Eén van de coolste congressen in Nederland is voor mij al jarenlang The Next Web. Internet, startups, mobiel, maar ook een bijna-koning of koe op het toneel. Het kan allemaal én het is ook nog eens…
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Twestival is back!
Twestival combines social media and in-person events to raise money for charity. And it works! The first global Twestival was in 2009. Since then, Twestival has raised $1.75 million for over 285 charities around the world!
Now, in 2013, with the help of global sponsors PayPal, StayClassy, and Project 7, Twestival is poised to expand its impact. Since it started, all the local Twestival events were hosted on the same day around the globe. This year, Twestival is opening up the ability for local organizers to choose the date that’s best for them. It’s like a year round Twestival!
As a fundraising coach, what I love about Twestival is that it’s 100% volunteer. Even those of us on the global team are volunteering our time and effort to help support all the events. The mixture of passionate volunteers and effective leveraging of each of our social networks is powerful.
Dozens of Twestival events are already being organized. And Twestival founder Amanda Rose expects there to be around 300 this year.
If you’re reading this blog post, you are a perfect volunteer for your local Twestival! Check out the official Twestival map to see if one is already being organized near you. Then head over to Twestival’s “Get Involved” page to volunteer for the event.
If one isn’t near you, the “Get Involved” page has information on how to organize your own! Organizers get the support of an entire global team of veteran Twestival organizers and fundraisers to make starting one as easy as possible.
Read more about Social Media Explorer’s #GivingTuesday program.
First up is Mobile Ads for Apps. Finding a way to monetize Facebook Mobile has been a problem but this sounds like the perfect solution.
This new ad unit takes advantage of the natural connection between mobile and apps. Facebook users will see an ad with a list of suggested apps. Click through and you’re taken directly to the App Store or Google Play where you can download the app instantly.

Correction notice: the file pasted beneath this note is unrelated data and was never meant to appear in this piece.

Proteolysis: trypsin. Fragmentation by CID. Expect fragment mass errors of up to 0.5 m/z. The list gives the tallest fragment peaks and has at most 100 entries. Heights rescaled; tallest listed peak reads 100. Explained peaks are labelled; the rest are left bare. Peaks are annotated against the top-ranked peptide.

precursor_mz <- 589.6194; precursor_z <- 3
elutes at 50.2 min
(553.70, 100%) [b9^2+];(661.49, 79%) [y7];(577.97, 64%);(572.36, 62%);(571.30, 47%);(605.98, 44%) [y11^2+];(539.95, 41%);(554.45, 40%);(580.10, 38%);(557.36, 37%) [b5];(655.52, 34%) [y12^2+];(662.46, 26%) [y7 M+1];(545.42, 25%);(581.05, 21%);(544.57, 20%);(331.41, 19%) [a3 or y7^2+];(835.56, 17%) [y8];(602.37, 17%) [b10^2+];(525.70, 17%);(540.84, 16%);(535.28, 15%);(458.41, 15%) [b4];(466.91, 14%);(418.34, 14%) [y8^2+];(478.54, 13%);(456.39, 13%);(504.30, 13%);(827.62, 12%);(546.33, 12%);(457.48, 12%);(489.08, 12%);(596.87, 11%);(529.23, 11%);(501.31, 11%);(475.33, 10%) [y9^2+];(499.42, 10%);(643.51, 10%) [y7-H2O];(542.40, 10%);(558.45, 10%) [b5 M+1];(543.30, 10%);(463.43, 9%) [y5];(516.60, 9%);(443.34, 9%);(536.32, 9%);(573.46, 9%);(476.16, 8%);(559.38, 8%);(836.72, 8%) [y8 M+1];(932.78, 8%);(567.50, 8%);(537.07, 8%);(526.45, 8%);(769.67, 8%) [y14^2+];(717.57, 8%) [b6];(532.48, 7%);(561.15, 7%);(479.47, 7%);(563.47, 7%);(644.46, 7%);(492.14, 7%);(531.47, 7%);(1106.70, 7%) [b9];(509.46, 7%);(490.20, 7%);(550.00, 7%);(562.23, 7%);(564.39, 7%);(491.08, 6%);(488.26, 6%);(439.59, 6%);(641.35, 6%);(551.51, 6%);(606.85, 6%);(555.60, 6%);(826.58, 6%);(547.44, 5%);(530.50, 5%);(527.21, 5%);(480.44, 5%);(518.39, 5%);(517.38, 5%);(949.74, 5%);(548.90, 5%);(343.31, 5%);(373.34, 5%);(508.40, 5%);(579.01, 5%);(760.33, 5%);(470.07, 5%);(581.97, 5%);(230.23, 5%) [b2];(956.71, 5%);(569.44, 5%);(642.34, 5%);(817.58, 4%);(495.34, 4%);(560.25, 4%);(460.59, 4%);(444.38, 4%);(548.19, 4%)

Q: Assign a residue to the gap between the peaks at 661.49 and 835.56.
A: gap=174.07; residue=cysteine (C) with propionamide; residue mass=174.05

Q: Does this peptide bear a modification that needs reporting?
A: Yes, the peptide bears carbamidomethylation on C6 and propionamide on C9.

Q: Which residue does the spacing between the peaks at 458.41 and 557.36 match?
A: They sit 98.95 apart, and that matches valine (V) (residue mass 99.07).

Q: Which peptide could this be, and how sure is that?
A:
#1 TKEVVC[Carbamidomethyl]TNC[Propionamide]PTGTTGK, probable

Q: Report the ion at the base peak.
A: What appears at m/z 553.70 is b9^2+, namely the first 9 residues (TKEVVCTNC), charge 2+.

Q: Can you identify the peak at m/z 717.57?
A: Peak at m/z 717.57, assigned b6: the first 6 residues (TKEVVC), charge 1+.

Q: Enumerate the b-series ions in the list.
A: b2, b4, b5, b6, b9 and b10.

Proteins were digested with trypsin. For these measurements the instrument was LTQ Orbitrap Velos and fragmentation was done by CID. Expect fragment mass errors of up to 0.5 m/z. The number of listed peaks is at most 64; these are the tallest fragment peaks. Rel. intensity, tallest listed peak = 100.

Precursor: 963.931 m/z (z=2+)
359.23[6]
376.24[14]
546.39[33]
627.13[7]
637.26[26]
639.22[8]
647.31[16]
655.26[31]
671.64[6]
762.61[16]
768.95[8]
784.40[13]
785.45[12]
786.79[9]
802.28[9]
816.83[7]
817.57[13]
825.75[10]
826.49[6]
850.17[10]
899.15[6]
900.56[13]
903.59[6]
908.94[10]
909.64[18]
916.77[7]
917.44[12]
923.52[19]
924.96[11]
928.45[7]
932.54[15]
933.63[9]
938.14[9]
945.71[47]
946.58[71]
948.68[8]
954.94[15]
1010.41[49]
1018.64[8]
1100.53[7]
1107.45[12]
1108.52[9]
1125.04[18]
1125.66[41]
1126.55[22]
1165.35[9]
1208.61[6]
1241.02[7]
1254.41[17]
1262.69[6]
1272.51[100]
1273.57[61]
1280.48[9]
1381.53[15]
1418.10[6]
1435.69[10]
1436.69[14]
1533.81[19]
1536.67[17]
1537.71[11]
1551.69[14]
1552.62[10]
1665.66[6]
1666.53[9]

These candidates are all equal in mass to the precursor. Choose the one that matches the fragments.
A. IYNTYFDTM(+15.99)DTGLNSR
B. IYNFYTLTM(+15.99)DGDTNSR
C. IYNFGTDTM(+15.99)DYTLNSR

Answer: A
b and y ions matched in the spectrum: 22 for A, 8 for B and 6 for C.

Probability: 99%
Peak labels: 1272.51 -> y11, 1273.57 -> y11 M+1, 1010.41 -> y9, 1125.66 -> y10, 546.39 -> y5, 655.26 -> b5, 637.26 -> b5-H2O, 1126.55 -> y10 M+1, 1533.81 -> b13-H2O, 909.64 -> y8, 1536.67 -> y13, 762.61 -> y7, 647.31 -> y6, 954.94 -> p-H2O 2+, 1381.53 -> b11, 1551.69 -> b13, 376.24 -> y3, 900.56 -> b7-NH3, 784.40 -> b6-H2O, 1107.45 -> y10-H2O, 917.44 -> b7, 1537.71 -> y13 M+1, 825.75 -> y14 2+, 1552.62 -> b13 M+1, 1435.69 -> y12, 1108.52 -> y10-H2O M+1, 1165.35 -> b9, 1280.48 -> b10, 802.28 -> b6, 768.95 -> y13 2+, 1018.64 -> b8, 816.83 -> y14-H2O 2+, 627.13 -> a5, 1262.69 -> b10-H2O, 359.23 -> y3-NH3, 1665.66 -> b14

The app dashboard allows you to target users based on region, age and gender. Set your budget and go.
Currently, the ads are only available to select partners but you can sign up to be a beta tester right here.
Today, Facebook opened up subscriptions to all app developers. The system allows the app to charge a recurring fee for in-app services. For example, Gardens of Time subscribers will receive 70 Gold points, an exclusive virtual item, expanded energy meter, bonus time crystals and an ad-free experience, all for $15 a month.
This is an excellent option that should help lift the monthly spend on virtual goods. Payments can be made by credit card or Paypal in a variety of local currencies.
I’m not a big fan of Facebook advertising, but I think both of these options are worth looking into if you’re an app developer. The mobile ad unit is such a natural and intuitive link, I simply can’t see any bad there. As for subscriptions, it’s the perfect way to balance out the monthly cash flow. For gamers, it’s a one time decision to spend instead of dozens of decisions every time they play and once they’re in, they’ll stay in as long as they keep getting the goods.
Facebook, today, I tip my hat to you. Good job.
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A designer’s eye can change the world, but some don’t know how to build a company. So today, veteran Facebook designer Ben Blumenfeld revealed to me that he’s moving on to co-direct Designer Fund, a community of angels and mentors who support designer-led startups with a positive influence. Blumenfeld’s departure follows a string of other high-level post-IPO exits from Facebook, as employees seek to apply what they’ve learned to projects where they have more control.
Blumenfeld becomes the new co-director of Designer Fund, whose sponsors include Andreessen Horowitz and 500 Startups. In a special interview he tells me how he’ll be helping designers raise money, find co-founders, learn entrepreneurship, and turn their sketches into social good.
Blumenfeld has been on a quest for purpose since he graduated in design from UCLA a decade ago. He hit a wall while designing sites for CBS TV shows like Survivor and Big Brother. Ben tells me he realized “the better I did at my job, the more people I drove to watch television. I wanted to make a meaningful impact.”
His next gig was as a design lead at Magento, a commerce platform later acquired by eBay / PayPal. That’s when he got the big call from Facebook. He knew the company had potential because the Magento interns “would not get off” the social network. But after talking to Facebook’s designers, Ben says “I had this epiphany. [Facebook's] mission was to change the way we communicate, the fundamental human need.”
He joined Facebook in early 2007 as a product designer, joining a squad of just five. Blumenfeld worked on growth and platform before becoming manager of the communications design team, confronting one of Facebook’s greatest challenges. “We were building great products, but not doing a great job of guiding people through the changes, or telling them why they were important.” Communication failures were leading to mass protests, misused features, and a sentiment among mainstream users that Facebook was too complicated and unstable.